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I would like to draw frameworks around certain submatrices of a large matrix, like described in this question: Highlight elements in the matrix.

I tried some of the provided solutions and ended up using this one:

\documentclass{article}
\usepackage{amsmath}
\usepackage{tikz}
\usepackage{color}
\definecolor{orange}{RGB}{255,127,0}
\usetikzlibrary{arrows,matrix,positioning}
\usepackage{xfrac}
\begin{document}

\begin{tikzpicture}
\matrix [matrix of math nodes,left delimiter=(,right delimiter=)] (m)
{
1 & 0 & 0 & 0 & 0 & 0 & 0\\ 
0 & 1 & 0 & 0 & 0 & 0 & 0\\ 
0 & \frac{1}{2} & \frac{1}{2} & 0 & 0 & 0 & 0\\ 
0 & \frac{1}{4} & \frac{7}{12} & \frac{1}{6} & 0 & 0 & 0\\ 
0 & 0 & \frac{2}{3} & \frac{1}{3} & 0 & 0 & 0\\ 
0 & 0 & \frac{1}{3} & \frac{2}{3} & 0 & 0 & 0\\ 
0 & 0 & \frac{1}{6} & \frac{2}{3} & \frac{1}{6} & 0 & 0\\ 
0 & 0 & 0 & \frac{2}{3} & \frac{1}{3} & 0 & 0\\ 
0 & 0 & 0 & \frac{1}{3} & \frac{2}{3} & 0 & 0\\ 
0 & 0 & 0 & \frac{1}{6} & \frac{7}{12} & \frac{1}{4} & 0\\ 
0 & 0 & 0 & 0 & \frac{1}{2} & \frac{1}{2} & 0\\ 
0 & 0 & 0 & 0 & 0 & 1 & 0\\ 
0 & 0 & 0 & 0 & 0 & 0 & 1\\
};  
\draw[color=orange,line width=1pt] (m-1-1.north west) -- (m-1-4.north east) -- (m-4-4.south east) -- (m-4-1.south west) -- cycle;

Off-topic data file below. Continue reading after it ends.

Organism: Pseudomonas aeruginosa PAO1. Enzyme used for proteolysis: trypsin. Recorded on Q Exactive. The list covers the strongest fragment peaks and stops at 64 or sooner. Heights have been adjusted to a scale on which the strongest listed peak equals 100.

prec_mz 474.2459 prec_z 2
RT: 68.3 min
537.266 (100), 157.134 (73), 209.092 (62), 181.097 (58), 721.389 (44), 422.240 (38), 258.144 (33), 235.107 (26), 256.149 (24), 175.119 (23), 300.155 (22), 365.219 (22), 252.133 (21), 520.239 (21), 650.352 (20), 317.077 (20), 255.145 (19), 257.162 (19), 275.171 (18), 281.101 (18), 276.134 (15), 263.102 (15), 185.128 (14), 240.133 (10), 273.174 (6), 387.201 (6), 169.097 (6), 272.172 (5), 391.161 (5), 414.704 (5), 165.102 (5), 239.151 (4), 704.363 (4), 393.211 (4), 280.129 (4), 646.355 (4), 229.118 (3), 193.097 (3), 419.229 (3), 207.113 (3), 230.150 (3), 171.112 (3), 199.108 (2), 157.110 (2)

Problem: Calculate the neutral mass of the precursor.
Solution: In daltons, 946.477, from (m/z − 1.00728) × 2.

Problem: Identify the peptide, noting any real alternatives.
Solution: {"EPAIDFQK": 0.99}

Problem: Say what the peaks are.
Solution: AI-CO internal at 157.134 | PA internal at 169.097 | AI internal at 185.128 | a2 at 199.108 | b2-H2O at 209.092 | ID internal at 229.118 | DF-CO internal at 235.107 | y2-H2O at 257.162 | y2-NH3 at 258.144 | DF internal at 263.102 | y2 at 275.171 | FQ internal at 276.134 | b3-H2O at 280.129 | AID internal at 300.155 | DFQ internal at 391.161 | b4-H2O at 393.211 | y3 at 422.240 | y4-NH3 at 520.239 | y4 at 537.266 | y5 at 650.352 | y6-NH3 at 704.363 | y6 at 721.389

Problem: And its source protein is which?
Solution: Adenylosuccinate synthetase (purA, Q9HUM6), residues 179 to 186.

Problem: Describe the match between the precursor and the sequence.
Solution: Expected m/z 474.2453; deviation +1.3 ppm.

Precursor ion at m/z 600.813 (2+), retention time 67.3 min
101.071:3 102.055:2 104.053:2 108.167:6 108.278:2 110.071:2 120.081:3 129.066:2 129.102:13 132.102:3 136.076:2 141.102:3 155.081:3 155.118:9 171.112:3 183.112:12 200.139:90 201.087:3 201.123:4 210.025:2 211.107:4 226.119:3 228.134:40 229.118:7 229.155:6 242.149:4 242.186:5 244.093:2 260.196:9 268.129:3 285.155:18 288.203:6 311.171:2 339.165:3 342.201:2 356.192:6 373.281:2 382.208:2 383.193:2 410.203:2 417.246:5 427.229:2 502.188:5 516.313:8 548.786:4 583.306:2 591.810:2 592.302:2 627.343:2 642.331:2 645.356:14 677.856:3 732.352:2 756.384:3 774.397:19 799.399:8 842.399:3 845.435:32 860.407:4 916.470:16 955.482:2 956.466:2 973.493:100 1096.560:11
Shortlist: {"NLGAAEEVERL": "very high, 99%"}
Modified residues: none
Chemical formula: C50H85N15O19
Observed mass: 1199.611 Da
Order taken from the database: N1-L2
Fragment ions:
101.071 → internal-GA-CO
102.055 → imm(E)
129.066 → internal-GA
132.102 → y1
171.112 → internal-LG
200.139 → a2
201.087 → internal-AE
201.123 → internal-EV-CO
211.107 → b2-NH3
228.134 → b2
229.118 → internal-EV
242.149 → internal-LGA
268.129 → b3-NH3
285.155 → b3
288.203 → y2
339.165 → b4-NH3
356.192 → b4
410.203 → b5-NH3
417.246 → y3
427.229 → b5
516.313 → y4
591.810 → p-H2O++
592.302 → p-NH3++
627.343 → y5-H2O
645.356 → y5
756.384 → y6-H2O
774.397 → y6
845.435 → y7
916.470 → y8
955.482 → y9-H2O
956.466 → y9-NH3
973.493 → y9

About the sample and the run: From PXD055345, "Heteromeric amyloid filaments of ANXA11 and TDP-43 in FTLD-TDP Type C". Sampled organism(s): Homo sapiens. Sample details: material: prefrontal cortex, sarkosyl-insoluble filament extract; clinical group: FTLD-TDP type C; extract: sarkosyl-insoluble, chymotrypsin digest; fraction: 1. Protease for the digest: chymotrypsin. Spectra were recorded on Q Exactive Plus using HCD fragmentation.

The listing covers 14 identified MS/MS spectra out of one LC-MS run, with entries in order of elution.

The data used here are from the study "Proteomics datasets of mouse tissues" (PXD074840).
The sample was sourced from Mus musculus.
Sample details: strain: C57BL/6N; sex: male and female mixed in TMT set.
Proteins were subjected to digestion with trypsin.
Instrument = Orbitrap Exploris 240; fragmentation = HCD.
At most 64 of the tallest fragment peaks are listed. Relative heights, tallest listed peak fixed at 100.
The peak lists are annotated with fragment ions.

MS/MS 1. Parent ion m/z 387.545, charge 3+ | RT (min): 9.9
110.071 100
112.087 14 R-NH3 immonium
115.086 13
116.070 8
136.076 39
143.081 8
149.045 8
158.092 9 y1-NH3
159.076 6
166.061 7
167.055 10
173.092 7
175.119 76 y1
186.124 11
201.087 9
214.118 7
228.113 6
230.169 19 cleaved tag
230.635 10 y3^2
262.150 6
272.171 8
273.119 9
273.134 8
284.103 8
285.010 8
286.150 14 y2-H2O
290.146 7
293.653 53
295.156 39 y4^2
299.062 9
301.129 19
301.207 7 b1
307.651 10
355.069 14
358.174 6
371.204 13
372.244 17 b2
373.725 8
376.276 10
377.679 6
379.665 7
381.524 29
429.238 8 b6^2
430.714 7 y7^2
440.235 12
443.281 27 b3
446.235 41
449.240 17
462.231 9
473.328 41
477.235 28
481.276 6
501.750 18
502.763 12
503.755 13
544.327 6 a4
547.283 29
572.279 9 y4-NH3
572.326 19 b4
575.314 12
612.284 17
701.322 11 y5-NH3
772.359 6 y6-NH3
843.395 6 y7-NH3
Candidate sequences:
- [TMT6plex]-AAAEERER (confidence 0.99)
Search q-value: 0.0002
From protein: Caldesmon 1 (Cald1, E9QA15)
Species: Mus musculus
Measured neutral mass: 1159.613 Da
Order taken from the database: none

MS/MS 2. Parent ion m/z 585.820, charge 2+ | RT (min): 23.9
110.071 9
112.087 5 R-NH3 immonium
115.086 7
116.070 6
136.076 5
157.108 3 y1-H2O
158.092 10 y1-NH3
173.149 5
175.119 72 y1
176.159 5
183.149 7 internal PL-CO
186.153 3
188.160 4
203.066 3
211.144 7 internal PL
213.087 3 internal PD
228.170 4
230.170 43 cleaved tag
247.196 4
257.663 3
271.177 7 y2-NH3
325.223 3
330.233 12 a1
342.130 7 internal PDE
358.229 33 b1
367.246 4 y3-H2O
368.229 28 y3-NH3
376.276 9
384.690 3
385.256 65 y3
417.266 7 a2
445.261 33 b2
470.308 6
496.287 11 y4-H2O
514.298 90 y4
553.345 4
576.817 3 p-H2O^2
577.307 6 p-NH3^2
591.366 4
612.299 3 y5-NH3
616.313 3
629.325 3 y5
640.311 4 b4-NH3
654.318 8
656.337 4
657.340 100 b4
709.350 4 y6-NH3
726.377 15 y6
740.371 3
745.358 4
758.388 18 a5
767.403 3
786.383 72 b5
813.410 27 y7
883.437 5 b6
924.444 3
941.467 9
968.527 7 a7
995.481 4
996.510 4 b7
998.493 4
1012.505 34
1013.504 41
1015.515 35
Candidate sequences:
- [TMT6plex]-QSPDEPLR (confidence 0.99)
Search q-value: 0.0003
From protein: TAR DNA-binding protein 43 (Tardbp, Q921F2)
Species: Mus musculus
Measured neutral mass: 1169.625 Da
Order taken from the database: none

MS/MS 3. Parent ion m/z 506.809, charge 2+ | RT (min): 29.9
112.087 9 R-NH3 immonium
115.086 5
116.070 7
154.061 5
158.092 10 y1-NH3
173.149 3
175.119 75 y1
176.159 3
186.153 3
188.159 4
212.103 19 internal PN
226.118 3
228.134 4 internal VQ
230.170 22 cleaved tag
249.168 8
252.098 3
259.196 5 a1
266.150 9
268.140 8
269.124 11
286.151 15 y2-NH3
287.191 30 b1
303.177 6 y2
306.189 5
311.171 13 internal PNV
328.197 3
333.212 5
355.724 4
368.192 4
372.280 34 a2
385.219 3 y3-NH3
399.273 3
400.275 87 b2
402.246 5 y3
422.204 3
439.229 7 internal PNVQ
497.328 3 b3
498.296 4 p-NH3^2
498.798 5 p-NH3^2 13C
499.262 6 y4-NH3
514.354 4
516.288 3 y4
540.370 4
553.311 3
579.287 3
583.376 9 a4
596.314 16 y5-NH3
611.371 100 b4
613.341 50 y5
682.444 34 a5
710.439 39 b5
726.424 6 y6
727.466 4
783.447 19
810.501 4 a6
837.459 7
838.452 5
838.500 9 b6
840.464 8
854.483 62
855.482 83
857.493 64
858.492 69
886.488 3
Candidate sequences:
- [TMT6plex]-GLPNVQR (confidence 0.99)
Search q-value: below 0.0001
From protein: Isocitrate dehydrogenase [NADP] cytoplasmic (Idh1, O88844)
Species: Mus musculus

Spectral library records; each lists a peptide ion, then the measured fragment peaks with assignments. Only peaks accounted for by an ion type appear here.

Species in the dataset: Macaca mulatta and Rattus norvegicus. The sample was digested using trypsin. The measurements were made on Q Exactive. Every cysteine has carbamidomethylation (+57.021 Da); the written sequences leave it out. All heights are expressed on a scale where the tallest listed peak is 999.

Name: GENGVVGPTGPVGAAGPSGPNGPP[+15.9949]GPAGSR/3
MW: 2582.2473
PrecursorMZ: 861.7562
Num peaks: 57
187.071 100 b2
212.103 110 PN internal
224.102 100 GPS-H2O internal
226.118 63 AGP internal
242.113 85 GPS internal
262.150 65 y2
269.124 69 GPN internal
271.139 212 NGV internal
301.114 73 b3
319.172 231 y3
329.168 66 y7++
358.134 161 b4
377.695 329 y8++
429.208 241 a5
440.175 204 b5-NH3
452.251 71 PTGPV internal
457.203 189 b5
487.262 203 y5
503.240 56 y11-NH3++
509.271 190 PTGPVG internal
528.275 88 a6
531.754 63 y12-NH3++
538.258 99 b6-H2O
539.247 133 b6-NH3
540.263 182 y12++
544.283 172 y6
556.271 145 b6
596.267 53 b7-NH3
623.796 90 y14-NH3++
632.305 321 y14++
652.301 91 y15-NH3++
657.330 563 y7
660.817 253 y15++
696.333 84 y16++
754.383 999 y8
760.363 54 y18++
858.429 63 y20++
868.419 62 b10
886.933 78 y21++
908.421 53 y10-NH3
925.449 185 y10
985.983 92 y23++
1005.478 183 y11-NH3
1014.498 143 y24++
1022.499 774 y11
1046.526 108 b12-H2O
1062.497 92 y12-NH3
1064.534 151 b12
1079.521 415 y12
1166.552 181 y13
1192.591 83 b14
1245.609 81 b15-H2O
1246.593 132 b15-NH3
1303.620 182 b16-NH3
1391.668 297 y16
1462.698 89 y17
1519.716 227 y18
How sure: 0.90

\draw[color=orange,line width=1pt] (m-4-2.north west) -- (m-4-5.north east) -- (m-7-5.south east) -- (m-7-2.south west) -- cycle;
\draw[color=orange,line width=1pt] (m-7-3.north west) -- (m-7-6.north east) -- (m-10-6.south east) -- (m-10-3.south west) -- cycle;
\draw[color=orange,line width=1pt] (m-10-4.north west) -- (m-10-7.north east) -- (m-13-7.south east) -- (m-13-4.south west) -- cycle;
\end{tikzpicture}            

\end{document}

The thing is, when in a certain row there are both plain numbers and fractions, the frameworks are skewed like this:

enter image description here

How can I fix this? I tried to replace each \frac by \sfrac (that's why I added the package xfrac), but this makes the problem even worse.

share|improve this question
1  
have a look at my answer to problems-using-left-in-array-environment/52714#52714 –  cmhughes May 1 '12 at 12:10
    
@cmhughes, that's a very nice solution indeed. However, I'd like to use the construction from my post (so drawing the frameworks afterwards) in order to automate this process. –  Ailurus May 1 '12 at 12:16